Bell Let’s Talk day aims to end the stigma surrounding mental health.
So today, we’ve chosen to highlight just four ways women are disproportionately affected by mental health concerns + how BC Women’s is working towards a future where women feel heard and seen by the healthcare system.
Although postpartum depression affects 10% of new mothers, some studies estimate that only 1 in 3 women of them seek help from a health professional. Women often feel alone in their battles and this side of motherhood is not often shared, which furthers the stigma.
That’s why BC Women’s Women’s Health Research Institute is developing an app for women experiencing postpartum depression. It will allow women to access evidence-based cognitive behavioural therapy from the comfort of their own home.
Waitlists for specialized care for postpartum in BC can be upwards of a year, so providing this resources in the meantime could be life-changing for some mothers. Their team is currently collecting data, with the hopes to begin developing a prototype later this year.You can learn more about this project here.
During a time where grief and heartbreak are inevitable, we really can’t underestimate the importance of reaching out for support. That’s why BC Women’s specialized clinics for both Early Pregnancy Assessment and Recurrent Pregnancy Loss help women + their partners face this grief.
These clinics provide a full spectrum of medical care, as well as education and counselling services.
Most women with endometriosis suffer for years before they learn they can get help. It can be frustrating to not have anyone understand your pain especially when it can be so intense.
Endometriosis can affect all areas of life - work, school, relationships; and also mood, thoughts, behaviour, and stress levels. That’s why BC Women’s Centre for Pelvic Pain and Endometriosis helps women learn mindfulness-based techniques to help reduce stress and chronic pain; manage intense emotions and negative thoughts; and address symptoms of anxiety, depression.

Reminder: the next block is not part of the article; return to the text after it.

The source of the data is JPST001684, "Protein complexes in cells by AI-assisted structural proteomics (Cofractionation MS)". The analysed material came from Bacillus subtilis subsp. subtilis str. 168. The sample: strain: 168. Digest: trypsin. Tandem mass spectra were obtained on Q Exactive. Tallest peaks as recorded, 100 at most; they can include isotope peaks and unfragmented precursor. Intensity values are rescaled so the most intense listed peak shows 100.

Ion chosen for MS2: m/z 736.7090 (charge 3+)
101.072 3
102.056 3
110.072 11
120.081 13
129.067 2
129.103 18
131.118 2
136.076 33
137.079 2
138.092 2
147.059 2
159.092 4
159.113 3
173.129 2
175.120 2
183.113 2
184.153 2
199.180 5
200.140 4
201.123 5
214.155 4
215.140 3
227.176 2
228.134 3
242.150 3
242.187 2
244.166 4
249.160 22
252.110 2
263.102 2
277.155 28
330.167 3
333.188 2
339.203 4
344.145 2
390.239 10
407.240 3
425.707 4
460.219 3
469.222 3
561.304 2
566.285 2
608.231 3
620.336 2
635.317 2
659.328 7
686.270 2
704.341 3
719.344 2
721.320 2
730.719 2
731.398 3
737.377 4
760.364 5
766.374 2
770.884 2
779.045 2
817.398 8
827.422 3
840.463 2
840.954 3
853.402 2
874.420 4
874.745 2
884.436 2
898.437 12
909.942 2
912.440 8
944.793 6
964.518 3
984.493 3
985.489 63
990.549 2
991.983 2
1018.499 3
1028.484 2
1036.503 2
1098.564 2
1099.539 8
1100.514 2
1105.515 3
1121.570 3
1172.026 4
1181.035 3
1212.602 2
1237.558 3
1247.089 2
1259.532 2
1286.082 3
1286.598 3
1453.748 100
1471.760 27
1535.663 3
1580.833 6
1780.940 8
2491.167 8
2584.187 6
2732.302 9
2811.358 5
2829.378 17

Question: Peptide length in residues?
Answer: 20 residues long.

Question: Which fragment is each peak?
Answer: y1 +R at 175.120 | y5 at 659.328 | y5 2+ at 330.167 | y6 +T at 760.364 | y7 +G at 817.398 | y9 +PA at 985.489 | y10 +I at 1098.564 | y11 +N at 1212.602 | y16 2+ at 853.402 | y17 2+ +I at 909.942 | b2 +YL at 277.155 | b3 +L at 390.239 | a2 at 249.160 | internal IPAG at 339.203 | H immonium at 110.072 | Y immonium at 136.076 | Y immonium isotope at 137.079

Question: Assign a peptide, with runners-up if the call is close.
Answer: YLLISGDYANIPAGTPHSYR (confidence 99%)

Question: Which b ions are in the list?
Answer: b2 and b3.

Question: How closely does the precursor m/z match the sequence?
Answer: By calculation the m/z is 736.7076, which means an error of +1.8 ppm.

Just because you can’t see it, doesn’t mean it shouldn’t be taken seriously.
Thousands of women in Vancouver are experiencing health concerns we know very little about. Not surprisingly, this can tremendously impact mental health. There’s an increased likelihood to develop depression, anxiety, and low self-esteem and confidence.
The Complex Chronic Diseases Program at BC Women’s is working to develop a new model of care for their clients. They have a Virtual Health Program where patients are able to see, hear, and speak to health care providers in the same ways as an in-person visit, using Skype as a more accessible means of mental healthcare.
These are only a handful of ways women are disproportionately affected by mental health concerns. Breaking the stigma of talking about mental health is vital to our well-being. That’s why BC Women’s prioritizes resources and services to help women feel heard and seen by the healthcare system.
The conversation doesn’t end here. Share your story with the hashtag #BellLetsTalk, or read three courageous stories from BC Women’s:
Joanne’s #RAWMotherhood series aims to shed light on the side of motherhood that is often forgotten.
Anna shares her experience with infant loss, with the hopes that other women will feel more comfortable doing the same.
Miriam and Dario are doing their best to break the stigma surrounding miscarriages.